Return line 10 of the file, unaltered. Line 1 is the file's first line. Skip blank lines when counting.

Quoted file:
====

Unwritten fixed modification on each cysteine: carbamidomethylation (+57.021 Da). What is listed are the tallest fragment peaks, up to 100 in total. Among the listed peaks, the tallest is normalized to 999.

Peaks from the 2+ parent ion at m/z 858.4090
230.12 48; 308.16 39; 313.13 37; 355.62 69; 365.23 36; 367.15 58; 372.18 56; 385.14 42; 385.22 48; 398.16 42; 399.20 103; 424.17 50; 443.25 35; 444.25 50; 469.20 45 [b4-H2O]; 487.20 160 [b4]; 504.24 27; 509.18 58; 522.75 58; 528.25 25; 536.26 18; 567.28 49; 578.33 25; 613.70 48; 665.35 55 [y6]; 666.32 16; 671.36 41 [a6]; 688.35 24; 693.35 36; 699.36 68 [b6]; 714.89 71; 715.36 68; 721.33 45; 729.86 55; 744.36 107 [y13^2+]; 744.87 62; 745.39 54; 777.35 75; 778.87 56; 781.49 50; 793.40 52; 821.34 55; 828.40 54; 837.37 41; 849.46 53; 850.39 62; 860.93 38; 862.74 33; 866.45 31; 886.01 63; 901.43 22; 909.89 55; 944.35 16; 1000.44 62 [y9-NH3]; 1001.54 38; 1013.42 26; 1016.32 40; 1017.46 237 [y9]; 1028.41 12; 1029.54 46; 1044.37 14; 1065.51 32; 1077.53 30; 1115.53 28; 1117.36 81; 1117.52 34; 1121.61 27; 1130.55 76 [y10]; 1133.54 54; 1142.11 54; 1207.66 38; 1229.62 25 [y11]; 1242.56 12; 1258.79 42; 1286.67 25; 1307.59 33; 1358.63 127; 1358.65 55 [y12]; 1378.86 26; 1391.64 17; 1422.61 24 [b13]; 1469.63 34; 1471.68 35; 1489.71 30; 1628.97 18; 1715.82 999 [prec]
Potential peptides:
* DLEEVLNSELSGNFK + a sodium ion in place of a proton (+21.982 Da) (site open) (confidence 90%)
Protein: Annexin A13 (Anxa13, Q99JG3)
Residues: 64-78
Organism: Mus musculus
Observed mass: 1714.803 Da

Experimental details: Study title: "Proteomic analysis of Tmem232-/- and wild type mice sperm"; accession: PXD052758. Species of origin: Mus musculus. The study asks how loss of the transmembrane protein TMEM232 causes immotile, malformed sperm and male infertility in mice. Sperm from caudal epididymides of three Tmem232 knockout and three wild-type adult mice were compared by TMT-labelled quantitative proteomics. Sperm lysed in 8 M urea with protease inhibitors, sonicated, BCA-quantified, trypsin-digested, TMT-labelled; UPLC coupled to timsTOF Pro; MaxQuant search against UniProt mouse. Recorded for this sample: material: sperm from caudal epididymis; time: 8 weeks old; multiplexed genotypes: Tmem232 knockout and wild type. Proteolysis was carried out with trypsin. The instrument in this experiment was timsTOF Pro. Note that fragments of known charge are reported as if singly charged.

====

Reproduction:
Experimental details: Study title: "Proteomic analysis of Tmem232-/- and wild type mice sperm"; accession: PXD052758. Species of origin: Mus musculus. The study asks how loss of the transmembrane protein TMEM232 causes immotile, malformed sperm and male infertility in mice. Sperm from caudal epididymides of three Tmem232 knockout and three wild-type adult mice were compared by TMT-labelled quantitative proteomics. Sperm lysed in 8 M urea with protease inhibitors, sonicated, BCA-quantified, trypsin-digested, TMT-labelled; UPLC coupled to timsTOF Pro; MaxQuant search against UniProt mouse. Recorded for this sample: material: sperm from caudal epididymis; time: 8 weeks old; multiplexed genotypes: Tmem232 knockout and wild type. Proteolysis was carried out with trypsin. The instrument in this experiment was timsTOF Pro. Note that fragments of known charge are reported as if singly charged.